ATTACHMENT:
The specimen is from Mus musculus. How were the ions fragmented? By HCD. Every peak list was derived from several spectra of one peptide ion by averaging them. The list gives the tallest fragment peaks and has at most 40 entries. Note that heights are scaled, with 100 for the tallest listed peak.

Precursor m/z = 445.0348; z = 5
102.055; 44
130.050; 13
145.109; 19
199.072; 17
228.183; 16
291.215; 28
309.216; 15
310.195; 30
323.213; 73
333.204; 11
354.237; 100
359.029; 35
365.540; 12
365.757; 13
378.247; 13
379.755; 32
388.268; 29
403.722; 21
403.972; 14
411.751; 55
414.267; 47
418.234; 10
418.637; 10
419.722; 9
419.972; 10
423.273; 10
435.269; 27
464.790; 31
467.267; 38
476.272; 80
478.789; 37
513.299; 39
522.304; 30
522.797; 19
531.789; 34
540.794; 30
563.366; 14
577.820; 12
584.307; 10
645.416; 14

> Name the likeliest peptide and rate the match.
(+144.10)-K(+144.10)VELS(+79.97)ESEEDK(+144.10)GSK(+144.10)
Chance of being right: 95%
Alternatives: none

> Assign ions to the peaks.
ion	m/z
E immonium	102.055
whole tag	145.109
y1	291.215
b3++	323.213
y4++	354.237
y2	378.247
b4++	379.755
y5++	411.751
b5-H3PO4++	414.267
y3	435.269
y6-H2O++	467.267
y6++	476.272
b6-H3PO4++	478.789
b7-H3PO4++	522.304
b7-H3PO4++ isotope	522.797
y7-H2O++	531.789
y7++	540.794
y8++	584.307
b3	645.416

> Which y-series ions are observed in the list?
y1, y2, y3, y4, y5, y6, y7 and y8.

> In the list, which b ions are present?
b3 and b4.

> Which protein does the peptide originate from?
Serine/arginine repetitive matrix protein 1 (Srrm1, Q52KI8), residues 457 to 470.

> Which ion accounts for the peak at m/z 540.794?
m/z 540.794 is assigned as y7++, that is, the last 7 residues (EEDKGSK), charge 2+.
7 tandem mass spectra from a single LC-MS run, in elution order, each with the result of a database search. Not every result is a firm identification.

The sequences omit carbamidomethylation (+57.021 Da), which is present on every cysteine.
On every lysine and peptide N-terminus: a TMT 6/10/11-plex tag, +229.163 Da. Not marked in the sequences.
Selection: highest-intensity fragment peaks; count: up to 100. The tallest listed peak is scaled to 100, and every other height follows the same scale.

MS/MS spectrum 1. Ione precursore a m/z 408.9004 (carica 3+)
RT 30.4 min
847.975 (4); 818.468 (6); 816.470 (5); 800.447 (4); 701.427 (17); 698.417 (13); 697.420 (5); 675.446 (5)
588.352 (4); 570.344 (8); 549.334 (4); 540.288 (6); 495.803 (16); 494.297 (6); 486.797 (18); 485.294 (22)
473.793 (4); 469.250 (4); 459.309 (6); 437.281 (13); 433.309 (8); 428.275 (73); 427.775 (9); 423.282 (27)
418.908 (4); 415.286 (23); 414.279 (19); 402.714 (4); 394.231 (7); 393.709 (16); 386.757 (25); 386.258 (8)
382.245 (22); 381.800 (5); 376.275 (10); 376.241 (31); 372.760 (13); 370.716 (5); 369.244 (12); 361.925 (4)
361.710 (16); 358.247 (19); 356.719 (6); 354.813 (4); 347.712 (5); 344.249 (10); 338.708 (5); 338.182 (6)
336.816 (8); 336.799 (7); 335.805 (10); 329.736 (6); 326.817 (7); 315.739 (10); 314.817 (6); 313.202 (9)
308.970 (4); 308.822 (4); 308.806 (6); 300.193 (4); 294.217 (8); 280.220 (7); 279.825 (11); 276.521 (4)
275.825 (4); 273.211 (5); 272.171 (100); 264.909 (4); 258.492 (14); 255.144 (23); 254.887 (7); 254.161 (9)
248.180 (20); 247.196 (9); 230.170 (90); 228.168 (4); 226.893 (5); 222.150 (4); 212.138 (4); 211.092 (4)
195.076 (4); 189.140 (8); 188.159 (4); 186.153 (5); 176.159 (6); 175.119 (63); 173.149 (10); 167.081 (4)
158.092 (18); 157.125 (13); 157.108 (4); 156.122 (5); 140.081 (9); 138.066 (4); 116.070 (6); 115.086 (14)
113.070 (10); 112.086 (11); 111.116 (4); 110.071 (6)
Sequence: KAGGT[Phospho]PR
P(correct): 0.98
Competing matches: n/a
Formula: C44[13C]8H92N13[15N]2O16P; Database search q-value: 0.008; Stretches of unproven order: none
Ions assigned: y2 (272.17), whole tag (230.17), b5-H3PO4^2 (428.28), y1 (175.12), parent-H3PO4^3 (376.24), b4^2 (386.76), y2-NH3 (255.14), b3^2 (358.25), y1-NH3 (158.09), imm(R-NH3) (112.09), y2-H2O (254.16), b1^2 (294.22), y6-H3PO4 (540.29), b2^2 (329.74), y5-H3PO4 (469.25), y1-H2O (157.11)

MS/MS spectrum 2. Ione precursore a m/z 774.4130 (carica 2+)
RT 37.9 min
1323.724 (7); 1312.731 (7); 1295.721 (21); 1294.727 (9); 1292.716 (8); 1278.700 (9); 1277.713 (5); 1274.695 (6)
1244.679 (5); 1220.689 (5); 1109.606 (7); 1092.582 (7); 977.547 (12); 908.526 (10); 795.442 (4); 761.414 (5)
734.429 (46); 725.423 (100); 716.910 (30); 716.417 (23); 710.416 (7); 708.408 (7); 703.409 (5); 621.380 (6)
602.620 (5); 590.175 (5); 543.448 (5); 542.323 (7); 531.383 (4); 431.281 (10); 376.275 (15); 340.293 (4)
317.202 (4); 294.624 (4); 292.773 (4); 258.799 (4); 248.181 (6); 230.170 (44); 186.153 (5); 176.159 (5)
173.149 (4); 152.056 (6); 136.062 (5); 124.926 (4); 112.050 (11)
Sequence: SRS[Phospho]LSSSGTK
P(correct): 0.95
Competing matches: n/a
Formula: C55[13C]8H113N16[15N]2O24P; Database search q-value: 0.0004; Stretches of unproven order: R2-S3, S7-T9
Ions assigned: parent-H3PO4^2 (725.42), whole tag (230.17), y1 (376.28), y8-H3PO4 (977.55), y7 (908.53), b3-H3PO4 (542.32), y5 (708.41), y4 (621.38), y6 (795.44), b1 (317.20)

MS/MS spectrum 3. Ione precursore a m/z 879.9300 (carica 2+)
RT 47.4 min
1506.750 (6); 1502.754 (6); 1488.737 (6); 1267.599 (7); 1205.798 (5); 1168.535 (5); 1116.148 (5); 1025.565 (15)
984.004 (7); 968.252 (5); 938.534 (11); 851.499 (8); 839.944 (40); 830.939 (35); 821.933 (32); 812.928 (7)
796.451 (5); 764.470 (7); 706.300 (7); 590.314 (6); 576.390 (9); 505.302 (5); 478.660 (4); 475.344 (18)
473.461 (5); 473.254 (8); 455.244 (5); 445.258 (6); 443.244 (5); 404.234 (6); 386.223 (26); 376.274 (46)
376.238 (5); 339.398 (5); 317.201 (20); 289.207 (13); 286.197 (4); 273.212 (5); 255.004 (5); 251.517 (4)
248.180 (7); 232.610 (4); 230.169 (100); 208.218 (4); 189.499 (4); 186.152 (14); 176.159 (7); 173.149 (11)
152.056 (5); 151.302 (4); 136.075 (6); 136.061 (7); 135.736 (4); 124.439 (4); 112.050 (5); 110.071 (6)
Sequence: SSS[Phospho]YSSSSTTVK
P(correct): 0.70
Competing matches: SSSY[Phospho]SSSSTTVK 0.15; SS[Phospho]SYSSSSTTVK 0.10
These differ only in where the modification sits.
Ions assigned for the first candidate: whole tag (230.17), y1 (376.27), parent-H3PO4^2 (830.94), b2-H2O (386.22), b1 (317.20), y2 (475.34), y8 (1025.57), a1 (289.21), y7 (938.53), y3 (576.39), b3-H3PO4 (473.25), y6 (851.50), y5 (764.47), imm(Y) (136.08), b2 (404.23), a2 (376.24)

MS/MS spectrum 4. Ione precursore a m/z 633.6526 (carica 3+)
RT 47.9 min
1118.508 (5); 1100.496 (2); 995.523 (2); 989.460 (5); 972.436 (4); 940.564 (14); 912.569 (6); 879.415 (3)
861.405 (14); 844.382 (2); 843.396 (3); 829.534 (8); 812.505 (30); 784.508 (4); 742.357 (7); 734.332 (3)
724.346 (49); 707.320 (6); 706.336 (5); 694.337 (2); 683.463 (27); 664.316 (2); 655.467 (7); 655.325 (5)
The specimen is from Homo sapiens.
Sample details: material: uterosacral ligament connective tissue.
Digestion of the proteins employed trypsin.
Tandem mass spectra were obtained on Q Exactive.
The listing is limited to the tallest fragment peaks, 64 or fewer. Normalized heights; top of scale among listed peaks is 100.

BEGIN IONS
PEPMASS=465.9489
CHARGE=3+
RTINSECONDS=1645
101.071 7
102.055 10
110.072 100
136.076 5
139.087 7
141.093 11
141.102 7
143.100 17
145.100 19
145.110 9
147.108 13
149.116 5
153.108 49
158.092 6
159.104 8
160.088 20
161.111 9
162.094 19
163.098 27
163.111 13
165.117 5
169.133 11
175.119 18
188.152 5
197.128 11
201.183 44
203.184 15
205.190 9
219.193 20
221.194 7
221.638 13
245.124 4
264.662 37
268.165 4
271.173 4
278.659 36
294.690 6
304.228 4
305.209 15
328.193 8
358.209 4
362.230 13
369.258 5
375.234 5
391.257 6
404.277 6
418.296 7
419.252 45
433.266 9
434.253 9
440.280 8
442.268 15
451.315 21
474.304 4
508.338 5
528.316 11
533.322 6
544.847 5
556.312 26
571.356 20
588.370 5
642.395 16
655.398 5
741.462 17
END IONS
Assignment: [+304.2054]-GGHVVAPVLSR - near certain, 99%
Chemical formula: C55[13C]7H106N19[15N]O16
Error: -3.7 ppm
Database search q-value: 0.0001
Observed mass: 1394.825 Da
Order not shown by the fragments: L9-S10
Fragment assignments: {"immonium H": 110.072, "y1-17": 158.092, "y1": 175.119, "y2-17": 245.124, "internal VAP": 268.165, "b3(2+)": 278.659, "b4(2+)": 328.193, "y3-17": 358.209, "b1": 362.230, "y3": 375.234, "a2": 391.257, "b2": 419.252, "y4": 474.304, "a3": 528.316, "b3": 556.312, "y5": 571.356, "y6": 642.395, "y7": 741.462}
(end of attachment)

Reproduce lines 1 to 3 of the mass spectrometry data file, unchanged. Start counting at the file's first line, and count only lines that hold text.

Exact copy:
The specimen is from Mus musculus. How were the ions fragmented? By HCD. Every peak list was derived from several spectra of one peptide ion by averaging them. The list gives the tallest fragment peaks and has at most 40 entries. Note that heights are scaled, with 100 for the tallest listed peak.

Precursor m/z = 445.0348; z = 5
102.055; 44